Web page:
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How-to: Densha.me interior stickers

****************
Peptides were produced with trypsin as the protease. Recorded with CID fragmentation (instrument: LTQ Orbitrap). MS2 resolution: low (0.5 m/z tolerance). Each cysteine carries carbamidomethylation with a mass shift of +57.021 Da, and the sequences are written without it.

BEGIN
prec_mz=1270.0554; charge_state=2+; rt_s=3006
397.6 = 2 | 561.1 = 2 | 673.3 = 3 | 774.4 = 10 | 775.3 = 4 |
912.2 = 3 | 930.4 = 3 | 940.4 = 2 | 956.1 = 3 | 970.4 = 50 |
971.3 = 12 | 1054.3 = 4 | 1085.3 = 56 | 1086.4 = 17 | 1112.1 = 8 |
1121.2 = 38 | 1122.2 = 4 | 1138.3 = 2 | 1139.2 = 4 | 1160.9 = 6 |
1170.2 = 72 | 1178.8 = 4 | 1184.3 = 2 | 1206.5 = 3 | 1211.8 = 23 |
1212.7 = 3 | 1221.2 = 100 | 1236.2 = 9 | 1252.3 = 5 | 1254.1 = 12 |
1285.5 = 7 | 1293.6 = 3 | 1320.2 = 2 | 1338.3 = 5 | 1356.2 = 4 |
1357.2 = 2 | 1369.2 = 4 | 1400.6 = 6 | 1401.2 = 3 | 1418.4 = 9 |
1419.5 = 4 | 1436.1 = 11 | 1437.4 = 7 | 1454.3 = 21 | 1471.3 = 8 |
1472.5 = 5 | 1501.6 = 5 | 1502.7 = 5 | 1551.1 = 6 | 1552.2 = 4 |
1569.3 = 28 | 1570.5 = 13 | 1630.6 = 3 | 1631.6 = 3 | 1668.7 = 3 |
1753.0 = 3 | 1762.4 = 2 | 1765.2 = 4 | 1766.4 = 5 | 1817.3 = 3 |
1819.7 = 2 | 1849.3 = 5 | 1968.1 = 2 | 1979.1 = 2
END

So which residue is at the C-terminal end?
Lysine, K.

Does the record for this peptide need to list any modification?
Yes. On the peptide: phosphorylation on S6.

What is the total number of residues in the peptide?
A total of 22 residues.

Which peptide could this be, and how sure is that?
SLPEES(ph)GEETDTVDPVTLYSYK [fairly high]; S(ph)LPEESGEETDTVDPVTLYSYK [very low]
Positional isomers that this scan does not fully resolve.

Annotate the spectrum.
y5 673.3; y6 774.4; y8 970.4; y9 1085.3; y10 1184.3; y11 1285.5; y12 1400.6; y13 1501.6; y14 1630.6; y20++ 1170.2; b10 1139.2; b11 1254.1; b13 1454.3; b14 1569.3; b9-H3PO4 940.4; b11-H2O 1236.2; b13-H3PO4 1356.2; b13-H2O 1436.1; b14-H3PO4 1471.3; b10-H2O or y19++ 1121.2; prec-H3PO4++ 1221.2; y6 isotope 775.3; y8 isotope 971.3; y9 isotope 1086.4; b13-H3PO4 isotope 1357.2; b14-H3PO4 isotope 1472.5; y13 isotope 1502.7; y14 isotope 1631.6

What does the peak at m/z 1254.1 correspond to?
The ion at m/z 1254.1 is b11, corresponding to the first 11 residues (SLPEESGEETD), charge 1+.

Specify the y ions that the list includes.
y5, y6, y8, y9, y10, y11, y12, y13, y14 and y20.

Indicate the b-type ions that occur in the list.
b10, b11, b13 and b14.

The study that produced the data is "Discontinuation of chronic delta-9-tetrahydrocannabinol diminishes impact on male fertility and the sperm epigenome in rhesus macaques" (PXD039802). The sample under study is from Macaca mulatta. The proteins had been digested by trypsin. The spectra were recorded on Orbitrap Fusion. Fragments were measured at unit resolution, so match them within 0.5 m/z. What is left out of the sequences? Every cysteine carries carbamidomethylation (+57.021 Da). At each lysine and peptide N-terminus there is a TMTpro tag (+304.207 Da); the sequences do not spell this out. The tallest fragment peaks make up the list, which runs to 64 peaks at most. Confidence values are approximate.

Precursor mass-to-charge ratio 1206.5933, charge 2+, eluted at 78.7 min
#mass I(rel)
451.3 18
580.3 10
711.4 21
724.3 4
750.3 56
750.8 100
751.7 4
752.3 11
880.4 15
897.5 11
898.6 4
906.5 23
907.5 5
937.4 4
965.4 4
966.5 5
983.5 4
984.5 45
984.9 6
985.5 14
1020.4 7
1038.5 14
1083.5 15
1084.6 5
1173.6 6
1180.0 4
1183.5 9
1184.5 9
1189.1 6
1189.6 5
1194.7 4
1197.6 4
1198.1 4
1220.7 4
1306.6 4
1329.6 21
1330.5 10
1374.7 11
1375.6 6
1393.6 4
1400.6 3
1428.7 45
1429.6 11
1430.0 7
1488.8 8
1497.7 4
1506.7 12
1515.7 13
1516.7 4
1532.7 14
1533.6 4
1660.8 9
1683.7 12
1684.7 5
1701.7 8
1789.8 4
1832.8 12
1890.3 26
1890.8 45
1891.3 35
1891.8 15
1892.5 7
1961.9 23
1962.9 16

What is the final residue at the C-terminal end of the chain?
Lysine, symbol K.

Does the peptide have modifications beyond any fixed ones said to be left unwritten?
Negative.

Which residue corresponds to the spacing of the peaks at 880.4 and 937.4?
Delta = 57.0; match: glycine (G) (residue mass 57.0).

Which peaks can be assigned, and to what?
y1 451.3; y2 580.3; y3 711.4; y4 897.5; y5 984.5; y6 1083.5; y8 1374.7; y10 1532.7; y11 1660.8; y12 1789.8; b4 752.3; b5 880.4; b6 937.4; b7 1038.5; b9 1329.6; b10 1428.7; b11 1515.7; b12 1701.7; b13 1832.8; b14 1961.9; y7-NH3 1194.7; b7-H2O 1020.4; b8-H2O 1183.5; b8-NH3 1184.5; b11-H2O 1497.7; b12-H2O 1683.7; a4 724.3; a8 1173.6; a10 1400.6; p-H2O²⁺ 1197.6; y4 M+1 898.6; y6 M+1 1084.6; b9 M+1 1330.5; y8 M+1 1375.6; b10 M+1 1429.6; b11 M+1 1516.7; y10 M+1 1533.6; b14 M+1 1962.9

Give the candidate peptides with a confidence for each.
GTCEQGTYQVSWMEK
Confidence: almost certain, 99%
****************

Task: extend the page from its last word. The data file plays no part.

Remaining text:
JR East posted a topic in Rolling StockHello Fans, Let me share with you my feedback on Densha.me interior enhancements stickers. I'm usually detailing step by step what I'm doing, but here, it's quite easy and I'll just give some hints. Today's case in my Kato JR259 Narita Express. I ordered the stickers on Densha.me website on January 11th for 1 800 yens + 830 yens for delivery. I've been informed that I can opt-in for Expreess mail for 2 800 yens but eventually I choosed to remain with low fare plain mail resulting in something that 41-52 delivery days Eventually, I received it on April 23rd. I stored it together with my JR E259, waiting for the good moment to start. After an exhausting "project manager week", I've decide today to close my laptop earlier and open the box This is a small package containing all the dry stickers (oooohh ... a RG Rokko pen), one sheet of very thin paper stickers per car for the floor, seatings & doors, one additional strong paper stickers for luggages compartments. It sold with a 2-sides notice in Japanese Enough for understanding mainly the steps. As usual you'll need a bit of tooling where I'm reusing former published pictures 1 - Cutting tricks (added section) Do not look the way I cut it in points 2, 3 etc .... Thanks to @disturbman for having point out it's a better way to proceed than plain cut, and I'm presenting it as part of the how-to now in this section 1. First cut a part of the dry sticker and stick it t0 the mat with pieces of scotch tape When it comes to bigger parts you can do the same but cut it partially, then use another piece of tape every time your cut is over. . Doing so will allow you to have a clear cut as well as the capability to move the map tu use your ruler easily 2 - Sticking the floor and sliding doors In order to manupulate easily the interior, I do recommend to dismantle it from the car otherwise it far less practical. Basically, it's really simple. use the scalpel / precise cutter to cut the floor as depicted in section 1 above. Do not try to stick it in a row, the better is to cut a "T shape" composed of main aisle + 2 sides. Believe me, once stuck, you don't see it has been done this way. As you can see, it's perfectly fitting to the floor. Inner sliding doors as well as access to gangway sliding doors are now added. Roughly, it takes something like 1 hour to do it. 3 - Sticking the seatings Let's be clear, it's really long. Between 2 and 3 hours per car. The most important is to make sure you're cutting properly and accurately. The better the cut is, the better the final result is (see section 1) Use the scalpel point to peel the sticker's protection ... It's a patience game as the paper of the sticker is incredibly thin (despite it's resistant). First stick the back of the seats, then the edges and eventually the front seat and the seat cushion Use the tip of a wooden toothpick to fold, adjust etc ... anyway, take care. As the paper is thin, it fits perfectly the shape of the seat. 4 - the cabin There is a small pictogram on the sheet This is for the inner of the cabin As you can see here, there is no sliding doors here but that is normal, you'll understand it later on. Sliding doors are really looking great 5 - Luggages compartment After hours of efforts, all the seats are covered It's time to cut and install the luggages compartments and related corridors. Just cut along the frame and fold accordingly, then peel & stick. To keep the folded shape, you'll need to use the small stickers to make a square and stabilize the sides (the bottom is glued directly to the plastic part). You can also use a small piece of tape. As you can see in the yellow circle, it's nice. To come ... I'm not sure I've not forgotten something here in the blurried yellow zone .... I'll check later on (or if somebody knows, feel free to add a response) Other example with another car 8 - Final result Once everything is reassembled, it's really looking nice, including the floor through the door and with another angle, the luggages compartments Some other samples of car n°2 Close view of the litter the ground floor looks fine and here are the luggages lockers. 6 - Conclusion The quality of Densha.me product is really great and compared to MiyakoMokei stickers, the final result is better, mainly because of the particular thinness of the paper the stickers are printed on. 1800 yens (now 2000 yens ...) is really cheap for such a quality, but you'll have to invest a lot of time for having a good result. Enjoy !